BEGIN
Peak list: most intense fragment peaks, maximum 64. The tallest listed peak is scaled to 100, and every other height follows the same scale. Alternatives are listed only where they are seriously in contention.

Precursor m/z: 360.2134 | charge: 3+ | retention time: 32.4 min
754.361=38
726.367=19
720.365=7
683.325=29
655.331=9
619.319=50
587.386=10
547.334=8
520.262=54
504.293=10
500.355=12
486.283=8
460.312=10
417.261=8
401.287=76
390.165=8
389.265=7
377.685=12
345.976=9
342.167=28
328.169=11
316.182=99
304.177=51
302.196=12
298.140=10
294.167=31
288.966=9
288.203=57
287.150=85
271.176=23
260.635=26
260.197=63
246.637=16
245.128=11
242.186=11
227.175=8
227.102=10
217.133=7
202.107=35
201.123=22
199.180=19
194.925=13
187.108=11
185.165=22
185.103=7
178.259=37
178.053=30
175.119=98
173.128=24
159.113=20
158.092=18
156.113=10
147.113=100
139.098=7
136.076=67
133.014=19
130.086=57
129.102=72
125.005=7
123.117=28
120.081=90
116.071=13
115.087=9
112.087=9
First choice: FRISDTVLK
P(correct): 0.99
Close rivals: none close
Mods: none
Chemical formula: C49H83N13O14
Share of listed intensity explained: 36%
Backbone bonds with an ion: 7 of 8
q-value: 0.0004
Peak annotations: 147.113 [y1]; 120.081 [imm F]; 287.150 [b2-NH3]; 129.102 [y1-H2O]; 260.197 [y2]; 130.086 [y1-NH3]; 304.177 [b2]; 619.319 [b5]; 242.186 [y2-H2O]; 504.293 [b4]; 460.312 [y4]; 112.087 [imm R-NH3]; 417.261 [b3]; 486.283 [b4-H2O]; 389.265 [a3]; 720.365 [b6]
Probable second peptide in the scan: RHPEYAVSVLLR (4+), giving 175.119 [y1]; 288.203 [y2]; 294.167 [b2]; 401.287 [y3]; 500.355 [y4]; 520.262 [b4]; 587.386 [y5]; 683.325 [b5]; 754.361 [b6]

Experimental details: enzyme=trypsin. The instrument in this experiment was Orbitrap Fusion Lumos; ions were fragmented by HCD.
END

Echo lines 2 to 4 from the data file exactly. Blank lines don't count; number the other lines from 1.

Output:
Precursor m/z: 360.2134 | charge: 3+ | retention time: 32.4 min
754.361=38
726.367=19